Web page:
However, if the student is certain that their answer is correct after reviewing the feedback, they can “confirm” their answer.  This does two things: it will display their confirmed choice in the column labelled: “Confirmed answers” and in the “Answered questions” table the corresponding result will be highlighted in green (and will appear at the bottom of the list when sorted).

The screenshot below shows a set of options for a question where option D has been confirmed by four students.

Note that in this case, although there was considerable disagreement over the correct answer following students’ first attempts, only option D appears as a confirmed answer.  In a small way, this “confirmation” process mirrors an important element of the Peer Instruction pedagogy – after individually committing to an answer, students have an opportunity to reach consensus by reflecting on feedback from their peers.

Reaching consensus

The ability to re-answer questions and to “confirm” answers is only a few days old, yet we can take a peek at how students are beginning to make use of it.  In particular, to investigate whether students are effectively reaching consensus, we can compare the typical spread of “first” answers with the typical spread of “confirmed” answers.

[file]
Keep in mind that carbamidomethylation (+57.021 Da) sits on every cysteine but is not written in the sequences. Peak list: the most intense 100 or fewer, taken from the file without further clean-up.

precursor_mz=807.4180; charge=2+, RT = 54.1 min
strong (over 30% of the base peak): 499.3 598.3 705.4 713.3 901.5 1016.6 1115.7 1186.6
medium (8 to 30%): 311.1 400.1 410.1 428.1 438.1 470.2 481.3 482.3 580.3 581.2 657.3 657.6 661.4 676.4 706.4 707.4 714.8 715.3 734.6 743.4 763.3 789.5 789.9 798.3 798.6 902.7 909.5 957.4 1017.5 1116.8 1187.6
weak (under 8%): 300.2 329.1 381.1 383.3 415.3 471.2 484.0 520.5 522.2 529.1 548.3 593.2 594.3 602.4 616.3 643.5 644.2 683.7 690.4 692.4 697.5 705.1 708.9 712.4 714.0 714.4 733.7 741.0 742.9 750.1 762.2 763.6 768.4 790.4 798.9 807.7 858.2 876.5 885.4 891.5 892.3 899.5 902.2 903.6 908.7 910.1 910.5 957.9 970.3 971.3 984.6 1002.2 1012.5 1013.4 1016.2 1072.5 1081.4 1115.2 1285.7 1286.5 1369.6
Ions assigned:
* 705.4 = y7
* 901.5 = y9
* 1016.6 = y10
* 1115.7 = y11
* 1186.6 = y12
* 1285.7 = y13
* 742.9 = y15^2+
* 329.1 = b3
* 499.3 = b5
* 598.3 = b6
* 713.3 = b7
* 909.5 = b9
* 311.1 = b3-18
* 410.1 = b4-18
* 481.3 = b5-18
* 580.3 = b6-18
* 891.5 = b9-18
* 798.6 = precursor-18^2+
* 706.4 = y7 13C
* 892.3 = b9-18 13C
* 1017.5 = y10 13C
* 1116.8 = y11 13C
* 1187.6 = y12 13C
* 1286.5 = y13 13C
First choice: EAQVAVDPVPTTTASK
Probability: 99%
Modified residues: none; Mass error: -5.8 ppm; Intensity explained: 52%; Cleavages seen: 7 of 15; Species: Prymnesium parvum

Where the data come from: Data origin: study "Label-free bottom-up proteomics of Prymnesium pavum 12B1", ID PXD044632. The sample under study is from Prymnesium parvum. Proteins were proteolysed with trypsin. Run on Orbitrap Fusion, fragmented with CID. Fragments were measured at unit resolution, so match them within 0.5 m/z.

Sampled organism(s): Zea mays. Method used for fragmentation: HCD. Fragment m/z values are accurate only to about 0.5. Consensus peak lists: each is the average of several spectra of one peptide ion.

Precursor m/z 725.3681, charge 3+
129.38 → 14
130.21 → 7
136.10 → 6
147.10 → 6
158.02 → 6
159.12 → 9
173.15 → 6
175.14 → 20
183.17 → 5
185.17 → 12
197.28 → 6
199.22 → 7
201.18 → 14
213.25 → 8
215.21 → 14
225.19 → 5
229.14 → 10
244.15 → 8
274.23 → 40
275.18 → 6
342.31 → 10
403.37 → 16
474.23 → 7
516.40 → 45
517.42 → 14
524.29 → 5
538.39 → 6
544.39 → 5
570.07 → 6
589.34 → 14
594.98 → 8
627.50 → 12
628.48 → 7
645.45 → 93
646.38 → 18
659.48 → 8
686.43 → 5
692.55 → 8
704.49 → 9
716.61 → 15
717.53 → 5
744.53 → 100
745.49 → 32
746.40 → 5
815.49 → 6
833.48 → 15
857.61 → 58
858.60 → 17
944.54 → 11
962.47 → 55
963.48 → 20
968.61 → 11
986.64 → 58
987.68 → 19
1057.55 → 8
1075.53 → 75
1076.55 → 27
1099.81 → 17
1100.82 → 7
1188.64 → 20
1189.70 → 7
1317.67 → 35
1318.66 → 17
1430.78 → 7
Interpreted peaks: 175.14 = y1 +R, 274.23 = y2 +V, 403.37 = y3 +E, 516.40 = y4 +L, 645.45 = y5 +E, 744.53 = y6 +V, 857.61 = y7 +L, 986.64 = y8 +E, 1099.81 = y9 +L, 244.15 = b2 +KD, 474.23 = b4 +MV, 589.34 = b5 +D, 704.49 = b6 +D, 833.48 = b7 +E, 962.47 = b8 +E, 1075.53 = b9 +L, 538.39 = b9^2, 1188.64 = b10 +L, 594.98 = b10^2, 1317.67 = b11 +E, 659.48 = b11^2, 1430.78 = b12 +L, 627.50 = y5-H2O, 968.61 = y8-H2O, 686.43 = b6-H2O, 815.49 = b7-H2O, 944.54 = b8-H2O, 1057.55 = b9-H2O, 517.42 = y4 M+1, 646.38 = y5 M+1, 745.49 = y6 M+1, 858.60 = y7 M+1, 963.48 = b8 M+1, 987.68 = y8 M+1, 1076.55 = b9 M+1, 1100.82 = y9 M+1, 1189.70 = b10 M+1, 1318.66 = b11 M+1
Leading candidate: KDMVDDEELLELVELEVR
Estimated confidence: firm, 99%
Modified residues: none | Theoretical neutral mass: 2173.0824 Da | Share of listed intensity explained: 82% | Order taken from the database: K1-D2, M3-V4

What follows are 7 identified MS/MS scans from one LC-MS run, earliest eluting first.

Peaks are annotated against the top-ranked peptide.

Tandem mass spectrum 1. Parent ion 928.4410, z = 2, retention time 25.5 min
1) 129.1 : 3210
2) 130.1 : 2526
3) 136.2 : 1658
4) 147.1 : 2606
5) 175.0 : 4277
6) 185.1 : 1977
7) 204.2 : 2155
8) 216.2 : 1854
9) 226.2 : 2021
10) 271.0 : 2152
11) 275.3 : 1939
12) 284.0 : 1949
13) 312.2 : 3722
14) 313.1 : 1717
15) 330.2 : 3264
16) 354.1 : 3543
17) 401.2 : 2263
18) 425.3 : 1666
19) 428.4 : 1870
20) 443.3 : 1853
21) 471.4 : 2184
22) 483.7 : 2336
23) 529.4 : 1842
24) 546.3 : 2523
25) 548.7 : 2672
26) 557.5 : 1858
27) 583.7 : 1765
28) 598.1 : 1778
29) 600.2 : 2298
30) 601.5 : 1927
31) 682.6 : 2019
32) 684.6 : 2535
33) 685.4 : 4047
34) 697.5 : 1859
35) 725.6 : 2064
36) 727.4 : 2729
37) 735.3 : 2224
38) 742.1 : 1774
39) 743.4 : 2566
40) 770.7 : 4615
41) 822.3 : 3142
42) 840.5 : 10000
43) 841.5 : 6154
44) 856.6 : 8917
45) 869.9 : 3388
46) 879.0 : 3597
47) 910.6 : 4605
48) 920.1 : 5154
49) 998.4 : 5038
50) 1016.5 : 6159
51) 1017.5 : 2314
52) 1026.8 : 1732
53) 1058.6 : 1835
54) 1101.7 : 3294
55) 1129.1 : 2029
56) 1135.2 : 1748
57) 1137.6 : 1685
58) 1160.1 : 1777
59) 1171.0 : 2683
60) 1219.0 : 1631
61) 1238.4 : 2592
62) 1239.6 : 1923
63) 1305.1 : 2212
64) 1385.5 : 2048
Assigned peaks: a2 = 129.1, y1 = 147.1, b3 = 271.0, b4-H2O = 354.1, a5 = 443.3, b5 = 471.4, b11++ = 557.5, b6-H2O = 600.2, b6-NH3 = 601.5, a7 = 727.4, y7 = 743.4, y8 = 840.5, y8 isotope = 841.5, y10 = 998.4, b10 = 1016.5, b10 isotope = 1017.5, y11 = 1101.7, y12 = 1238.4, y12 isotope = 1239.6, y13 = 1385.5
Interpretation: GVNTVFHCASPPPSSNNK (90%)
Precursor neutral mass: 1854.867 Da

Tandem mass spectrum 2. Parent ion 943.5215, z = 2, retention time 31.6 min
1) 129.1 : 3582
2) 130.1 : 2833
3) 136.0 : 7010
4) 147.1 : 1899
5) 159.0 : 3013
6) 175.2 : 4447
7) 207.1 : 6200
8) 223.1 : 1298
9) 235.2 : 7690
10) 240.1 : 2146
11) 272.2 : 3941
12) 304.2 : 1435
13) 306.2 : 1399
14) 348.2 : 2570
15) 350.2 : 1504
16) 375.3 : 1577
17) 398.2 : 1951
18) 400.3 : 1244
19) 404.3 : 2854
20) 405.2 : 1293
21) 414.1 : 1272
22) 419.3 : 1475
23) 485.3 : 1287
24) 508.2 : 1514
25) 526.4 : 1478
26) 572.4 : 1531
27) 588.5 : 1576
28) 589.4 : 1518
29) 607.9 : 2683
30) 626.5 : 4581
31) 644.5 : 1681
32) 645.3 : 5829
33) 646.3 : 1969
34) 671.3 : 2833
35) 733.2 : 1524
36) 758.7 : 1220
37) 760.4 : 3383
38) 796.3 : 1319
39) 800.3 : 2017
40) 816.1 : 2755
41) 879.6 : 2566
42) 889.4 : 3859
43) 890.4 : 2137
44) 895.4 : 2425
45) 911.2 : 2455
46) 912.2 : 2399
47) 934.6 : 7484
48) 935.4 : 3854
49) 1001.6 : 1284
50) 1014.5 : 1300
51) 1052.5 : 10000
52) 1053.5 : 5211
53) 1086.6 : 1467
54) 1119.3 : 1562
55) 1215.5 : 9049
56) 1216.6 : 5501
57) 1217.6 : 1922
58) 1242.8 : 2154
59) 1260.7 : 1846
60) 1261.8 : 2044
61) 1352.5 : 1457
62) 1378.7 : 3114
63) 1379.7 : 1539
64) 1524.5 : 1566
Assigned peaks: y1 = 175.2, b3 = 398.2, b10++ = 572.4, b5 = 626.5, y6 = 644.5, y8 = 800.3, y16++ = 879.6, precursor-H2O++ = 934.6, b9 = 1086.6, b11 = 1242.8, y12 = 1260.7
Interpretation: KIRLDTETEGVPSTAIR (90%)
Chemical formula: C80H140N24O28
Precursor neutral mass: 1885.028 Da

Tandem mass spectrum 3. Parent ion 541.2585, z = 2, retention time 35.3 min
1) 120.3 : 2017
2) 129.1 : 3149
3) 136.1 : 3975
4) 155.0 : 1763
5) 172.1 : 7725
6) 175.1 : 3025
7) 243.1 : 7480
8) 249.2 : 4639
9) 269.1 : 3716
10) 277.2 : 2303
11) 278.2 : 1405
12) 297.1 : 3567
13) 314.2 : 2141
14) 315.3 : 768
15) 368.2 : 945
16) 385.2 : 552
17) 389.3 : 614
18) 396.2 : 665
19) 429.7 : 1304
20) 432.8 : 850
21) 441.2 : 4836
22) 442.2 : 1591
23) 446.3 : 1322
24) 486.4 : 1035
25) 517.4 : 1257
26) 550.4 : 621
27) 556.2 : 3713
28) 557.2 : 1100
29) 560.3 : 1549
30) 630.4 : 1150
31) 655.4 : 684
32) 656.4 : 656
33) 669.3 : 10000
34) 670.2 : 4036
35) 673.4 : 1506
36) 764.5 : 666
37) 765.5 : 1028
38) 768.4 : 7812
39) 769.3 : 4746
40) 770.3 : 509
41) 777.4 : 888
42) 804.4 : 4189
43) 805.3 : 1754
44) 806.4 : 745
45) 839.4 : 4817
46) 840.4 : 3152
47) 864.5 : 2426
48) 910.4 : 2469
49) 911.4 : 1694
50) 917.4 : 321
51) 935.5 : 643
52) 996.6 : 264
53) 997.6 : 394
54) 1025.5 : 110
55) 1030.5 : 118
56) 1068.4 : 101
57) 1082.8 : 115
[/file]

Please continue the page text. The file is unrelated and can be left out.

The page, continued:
Students have submitted 74,357 new answers since the feature was released.  Of these, 13,904 (almost 20%) have been “confirmed” as correct (in some cases this is after changing the original answer).  The chart below illustrates the typical spread seen across the “first” answers submitted to a question.  The options are ordered by popularity – so the most popular option, on average, is selected around 71% of the time.  The second most popular option is selected around 18% of the time, and so on.  Only questions that had received 10 or more responses following the release of this feature were considered – in this case a total of 1351 questions.

As a comparison, the chart below illustrates the typical spread seen across the “confirmed” answers submitted to a question.  Once again, the options are ordered by popularity – in this case, the most popular “confirmed” answer is selected 99% of the time.

Only questions with 10 or more confirmed answers were included in this analysis – giving a total of 56 questions.  This is a small data set as the feature is very new, still, there is virtually no disagreement about which answer is correct.  In fact, 45 of the 56 questions had perfect agreement and, at least so far, no question had more than two different confirmed answers.

It will be interesting to see how this progresses, but if this early data is any indication, “confirmed” answers may provide an effective new way for students to verify whether they are right or wrong.